Sorry but based on my experience lose the cushion seat, they are a waste of money. When you find the correct bike have the shop fir the bike with a woman specific seat, that will be more comfortable over time. My partner Jodi will not ride a bike without a woman specific seat.

BROWNIE_1995 Posts: 2
8/13/13 9:45 P

Invest in a good seat that is very cushiony. They only cost 20 dollars at wal-mart but are well worth it! It will make your ride more comfortable and make it easier for you to continue.

RAINEMARIE214 Posts: 1,794
8/13/13 4:53 P

I agree. A good bike shop will be able to "fit you" to the appropriate bike. I am 5'2 also, and I had no problem finding a good model road bike that fits me perfectly. I dont have any difficulty getting on or off the bike, and I had them adjust the seat for me so that I felt comfortable, also. Perhaps you should keep looking at different bike shops.

8/13/13 4:46 P

I admit I am taken aback that a dedicated bike shop did not have a standard road bike frame to fit you. Frame height and step over height are the criteria which determine what size bike you should get, At your height something with a 17 or 18 inch frame and a step over height of 28 to 29 inches should work for you. I suggest you direct your search to bikes in those size criteria, I am sure that you will find what you need.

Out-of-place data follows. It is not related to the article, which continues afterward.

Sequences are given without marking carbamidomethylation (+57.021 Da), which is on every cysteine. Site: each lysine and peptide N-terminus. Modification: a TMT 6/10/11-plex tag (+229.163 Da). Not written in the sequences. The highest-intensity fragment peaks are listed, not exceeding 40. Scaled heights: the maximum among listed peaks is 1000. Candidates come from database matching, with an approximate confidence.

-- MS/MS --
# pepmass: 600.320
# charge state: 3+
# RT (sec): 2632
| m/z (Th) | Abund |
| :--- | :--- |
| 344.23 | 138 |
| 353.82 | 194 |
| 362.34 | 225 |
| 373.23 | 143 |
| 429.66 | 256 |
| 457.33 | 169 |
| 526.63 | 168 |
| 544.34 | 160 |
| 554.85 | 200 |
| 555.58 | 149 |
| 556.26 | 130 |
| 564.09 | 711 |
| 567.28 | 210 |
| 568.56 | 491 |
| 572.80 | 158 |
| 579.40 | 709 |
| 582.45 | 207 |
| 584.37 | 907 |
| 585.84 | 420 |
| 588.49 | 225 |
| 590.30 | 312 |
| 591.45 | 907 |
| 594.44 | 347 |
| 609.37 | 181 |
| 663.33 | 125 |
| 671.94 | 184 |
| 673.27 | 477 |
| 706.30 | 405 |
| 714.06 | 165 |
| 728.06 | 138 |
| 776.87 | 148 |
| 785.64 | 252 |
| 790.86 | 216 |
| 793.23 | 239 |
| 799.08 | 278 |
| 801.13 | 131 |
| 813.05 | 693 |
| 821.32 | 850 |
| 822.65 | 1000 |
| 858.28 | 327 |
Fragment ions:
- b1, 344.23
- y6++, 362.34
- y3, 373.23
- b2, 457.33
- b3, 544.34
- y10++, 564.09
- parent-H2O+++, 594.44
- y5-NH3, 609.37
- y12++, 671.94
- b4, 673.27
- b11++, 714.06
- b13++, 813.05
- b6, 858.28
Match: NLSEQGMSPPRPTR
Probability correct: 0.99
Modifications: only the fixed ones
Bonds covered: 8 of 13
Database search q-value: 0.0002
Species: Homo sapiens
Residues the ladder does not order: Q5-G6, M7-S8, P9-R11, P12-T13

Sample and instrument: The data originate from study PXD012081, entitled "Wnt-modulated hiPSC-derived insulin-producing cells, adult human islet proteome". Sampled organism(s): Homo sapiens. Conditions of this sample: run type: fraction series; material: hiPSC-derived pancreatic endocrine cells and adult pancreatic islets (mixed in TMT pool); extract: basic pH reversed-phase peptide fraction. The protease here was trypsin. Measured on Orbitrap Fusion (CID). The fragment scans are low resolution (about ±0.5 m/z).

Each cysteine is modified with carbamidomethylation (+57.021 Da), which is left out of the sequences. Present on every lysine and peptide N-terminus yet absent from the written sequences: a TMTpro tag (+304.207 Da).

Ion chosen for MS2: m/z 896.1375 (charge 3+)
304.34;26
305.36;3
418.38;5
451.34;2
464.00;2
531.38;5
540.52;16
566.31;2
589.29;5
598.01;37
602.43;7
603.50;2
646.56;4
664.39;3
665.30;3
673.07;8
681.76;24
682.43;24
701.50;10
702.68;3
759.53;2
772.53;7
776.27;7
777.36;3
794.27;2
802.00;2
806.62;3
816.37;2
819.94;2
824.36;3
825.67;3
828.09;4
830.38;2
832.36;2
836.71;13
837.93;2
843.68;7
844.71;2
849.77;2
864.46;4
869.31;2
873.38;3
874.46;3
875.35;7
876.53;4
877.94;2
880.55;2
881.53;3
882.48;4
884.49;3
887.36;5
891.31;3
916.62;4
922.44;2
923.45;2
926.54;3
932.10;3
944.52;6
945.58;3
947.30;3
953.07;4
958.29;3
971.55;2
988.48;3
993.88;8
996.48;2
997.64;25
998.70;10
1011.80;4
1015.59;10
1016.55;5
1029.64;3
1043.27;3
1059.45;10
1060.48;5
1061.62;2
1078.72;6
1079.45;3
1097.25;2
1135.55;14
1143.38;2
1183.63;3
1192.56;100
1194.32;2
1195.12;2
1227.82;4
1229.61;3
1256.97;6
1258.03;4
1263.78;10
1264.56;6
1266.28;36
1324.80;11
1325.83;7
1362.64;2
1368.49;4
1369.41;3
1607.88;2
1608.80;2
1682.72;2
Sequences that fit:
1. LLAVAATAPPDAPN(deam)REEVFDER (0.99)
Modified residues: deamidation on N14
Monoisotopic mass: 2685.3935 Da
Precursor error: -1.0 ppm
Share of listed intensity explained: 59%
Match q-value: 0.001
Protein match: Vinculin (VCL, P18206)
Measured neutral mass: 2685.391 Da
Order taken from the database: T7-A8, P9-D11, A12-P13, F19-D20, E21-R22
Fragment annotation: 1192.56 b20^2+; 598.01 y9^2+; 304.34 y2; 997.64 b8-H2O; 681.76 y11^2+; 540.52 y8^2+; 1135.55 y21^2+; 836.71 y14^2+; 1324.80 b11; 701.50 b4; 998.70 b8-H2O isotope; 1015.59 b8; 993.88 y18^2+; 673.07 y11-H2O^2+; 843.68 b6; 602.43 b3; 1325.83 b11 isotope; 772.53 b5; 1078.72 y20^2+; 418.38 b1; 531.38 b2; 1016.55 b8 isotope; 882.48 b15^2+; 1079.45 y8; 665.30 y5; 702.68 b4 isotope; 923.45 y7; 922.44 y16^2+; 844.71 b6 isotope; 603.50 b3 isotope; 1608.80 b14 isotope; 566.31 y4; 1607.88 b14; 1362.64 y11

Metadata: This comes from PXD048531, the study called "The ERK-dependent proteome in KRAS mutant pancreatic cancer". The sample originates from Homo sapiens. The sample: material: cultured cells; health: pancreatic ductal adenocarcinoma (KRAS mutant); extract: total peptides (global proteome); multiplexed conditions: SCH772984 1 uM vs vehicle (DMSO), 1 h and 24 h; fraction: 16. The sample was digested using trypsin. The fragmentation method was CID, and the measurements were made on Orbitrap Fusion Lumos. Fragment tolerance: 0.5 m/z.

PATTYGRAN Posts: 411
8/13/13 3:06 P

Hi Everyone, I'm collecting information on bike riding. I want to purchase a road bike that I plan to ride a year from now in a 328 mile ride through my state. I've been to several bike shops and have two different sets of opinions, based (in my opinion) on the type of bikes they sell. The trike type and the traditional two wheeler. I am only 5 ft 2 in and climbing onto a traditional bike is a little difficult, as my feet don't reach the ground comfortabley however you do sit really low on the trike type and I'd say your head is about bumper height to a car. The trike are much higher priced and maybe would be more comfortable to ride long distance but part of the reason for riding is fitness and the workout on a traditional bike would seem to be a better one. Lastly, I haven't ridden a bike of any kind in around 30 years until this week and I fell in love again with riding, but I would say I'm pretty much a newbie. Any advise?